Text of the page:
But the DynaTAC's size wasn't its most amusing feature. That honor belonged to the rubber-sheathed whip antenna, long enough to take out an eye if the caller wasn't careful. The phone's battery life was just as silly. You could only talk for 30 to 60 minutes until it was time to recharge, which could take 10 hours unless you wanted to pay extra for a fast charger. Paying extra, however, wasn't a palatable option for most users, especially when you consider the cost of the phone itself -- almost $4,000 in 1983 dollars. You did get enough memory to store 30 contacts and a cool LED display showing red numbers, so maybe it was all worth it.
But here's the big question. Will, say, Motorola's RAZR make us laugh as hard 30 years from now as the DynaTAC makes us chuckle today? Only time will tell.
Head to the next page to learn how an intoxicating beverage left its mark on humanity.
Beer not only makes things more humorous to those consuming it, but its creation is also comical -- even thousands of years ago, people still added an extra punch to their feasts and gatherings with intoxicating beverages. As archaeologists continue to piece together where and how the first brew was crafted, one thing's for sure: this intoxicating beverage changed the way people lived and had fun. Physical evidence of fermented beverages dates as far back as 9,000 years ago, experts say, with beer entering the scene at least 5,000 years ago [sources: McGovern et al.; Rudolph et al.].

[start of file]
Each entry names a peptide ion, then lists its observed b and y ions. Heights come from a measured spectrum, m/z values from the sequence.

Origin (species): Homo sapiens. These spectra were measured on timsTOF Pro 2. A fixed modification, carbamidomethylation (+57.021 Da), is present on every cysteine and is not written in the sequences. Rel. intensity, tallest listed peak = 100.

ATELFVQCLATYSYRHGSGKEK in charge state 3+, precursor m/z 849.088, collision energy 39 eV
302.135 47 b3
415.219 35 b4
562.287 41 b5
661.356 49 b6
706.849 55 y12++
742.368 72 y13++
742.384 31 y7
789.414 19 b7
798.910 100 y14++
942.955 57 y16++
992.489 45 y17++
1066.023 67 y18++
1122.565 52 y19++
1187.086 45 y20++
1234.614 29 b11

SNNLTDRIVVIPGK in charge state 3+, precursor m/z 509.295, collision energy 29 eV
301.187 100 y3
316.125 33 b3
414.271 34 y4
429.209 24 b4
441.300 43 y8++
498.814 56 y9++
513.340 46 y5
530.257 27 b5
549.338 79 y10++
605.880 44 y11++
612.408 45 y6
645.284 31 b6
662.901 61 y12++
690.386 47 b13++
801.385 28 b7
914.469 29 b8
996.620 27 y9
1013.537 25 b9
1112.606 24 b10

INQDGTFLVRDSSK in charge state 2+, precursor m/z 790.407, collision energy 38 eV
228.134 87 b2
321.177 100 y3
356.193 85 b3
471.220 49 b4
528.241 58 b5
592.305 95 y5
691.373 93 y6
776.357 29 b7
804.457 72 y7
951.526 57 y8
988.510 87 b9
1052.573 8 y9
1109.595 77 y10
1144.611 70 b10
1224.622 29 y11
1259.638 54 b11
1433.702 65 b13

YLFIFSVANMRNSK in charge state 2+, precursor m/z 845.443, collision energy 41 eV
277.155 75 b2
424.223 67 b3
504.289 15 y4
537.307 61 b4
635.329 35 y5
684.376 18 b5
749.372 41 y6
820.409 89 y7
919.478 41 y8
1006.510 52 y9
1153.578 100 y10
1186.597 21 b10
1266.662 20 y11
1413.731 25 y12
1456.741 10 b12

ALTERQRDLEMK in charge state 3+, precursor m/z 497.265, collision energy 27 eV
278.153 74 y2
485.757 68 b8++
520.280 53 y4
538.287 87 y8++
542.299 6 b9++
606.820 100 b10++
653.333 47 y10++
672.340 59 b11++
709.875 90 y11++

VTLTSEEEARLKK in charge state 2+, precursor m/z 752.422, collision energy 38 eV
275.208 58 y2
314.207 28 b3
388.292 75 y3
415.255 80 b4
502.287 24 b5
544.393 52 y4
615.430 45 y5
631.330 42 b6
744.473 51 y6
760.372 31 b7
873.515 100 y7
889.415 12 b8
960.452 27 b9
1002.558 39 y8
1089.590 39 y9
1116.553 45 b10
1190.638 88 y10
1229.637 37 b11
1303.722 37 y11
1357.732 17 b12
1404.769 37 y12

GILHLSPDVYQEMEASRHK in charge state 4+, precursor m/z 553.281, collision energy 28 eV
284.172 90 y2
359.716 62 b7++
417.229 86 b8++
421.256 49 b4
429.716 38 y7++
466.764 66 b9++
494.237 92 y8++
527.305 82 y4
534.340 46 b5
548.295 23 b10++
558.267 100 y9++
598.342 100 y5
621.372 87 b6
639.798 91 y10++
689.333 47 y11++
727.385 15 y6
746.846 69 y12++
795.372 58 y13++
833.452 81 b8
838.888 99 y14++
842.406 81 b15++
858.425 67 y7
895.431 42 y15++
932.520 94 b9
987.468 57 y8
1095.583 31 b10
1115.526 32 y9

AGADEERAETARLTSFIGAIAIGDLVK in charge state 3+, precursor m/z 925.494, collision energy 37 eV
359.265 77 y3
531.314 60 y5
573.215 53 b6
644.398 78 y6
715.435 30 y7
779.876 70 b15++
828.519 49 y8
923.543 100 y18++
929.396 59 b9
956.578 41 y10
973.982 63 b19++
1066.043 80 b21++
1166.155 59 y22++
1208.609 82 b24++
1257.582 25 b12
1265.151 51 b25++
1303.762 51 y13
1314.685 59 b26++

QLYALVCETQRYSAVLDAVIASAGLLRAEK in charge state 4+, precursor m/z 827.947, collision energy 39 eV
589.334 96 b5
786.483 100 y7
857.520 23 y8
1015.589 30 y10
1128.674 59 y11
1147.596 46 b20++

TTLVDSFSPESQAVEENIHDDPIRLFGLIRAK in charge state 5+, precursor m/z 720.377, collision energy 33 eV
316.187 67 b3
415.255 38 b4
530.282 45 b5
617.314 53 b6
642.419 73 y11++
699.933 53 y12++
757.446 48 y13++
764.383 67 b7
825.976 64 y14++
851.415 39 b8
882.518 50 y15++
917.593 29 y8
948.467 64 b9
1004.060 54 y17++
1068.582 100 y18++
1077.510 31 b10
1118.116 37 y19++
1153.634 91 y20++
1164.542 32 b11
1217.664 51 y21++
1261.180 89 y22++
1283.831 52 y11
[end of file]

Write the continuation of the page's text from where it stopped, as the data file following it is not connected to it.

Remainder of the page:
But beer isn't the first thing to come to mind when you want to tie modern societies to ancient civilizations. Even so, the beverage likely played a role in determining which crops to harvest, and potentially, where large groups of people chose to settle. Intoxication may have fostered cultural activities, including artistic expression, medicine and spiritual rituals [source: Tucker].
Fast-forward to today, the beer industry still takes pride in its humor and ability to jump-start a good time -- you'd be hard-pressed to watch an average beer commercial without a laugh.
Need something to eat with your beverage? We'll get you some frozen turkey, peas and potatoes next.
The idea of the television affecting humans' diets may seem silly, but take the case of the TV dinner. The popularity of the TV during the mid-20th century carried into dinnertime for the average American family. To make tube-viewing more convenient during mealtime, companies created ways to prepackage foods for easy consumption.
TV dinner meals popped up in a variety of forms -- some more humorous and palatable than others (Is that meat or potato in that compartment?). Inspired by packaged airplane meals, the TV dinner hit markets in the late 1940s. Meals would be processed at factories and purchased at the grocer to store in the freezer at home. They could be heated up by oven (or later, microwave) at the person's convenience. It's contested who invented the dinner TV, but when the company Swanson started marketing its frozen meals in the mid-1950s, the foods' popularity sky-rocketed [source: The Library of Congress].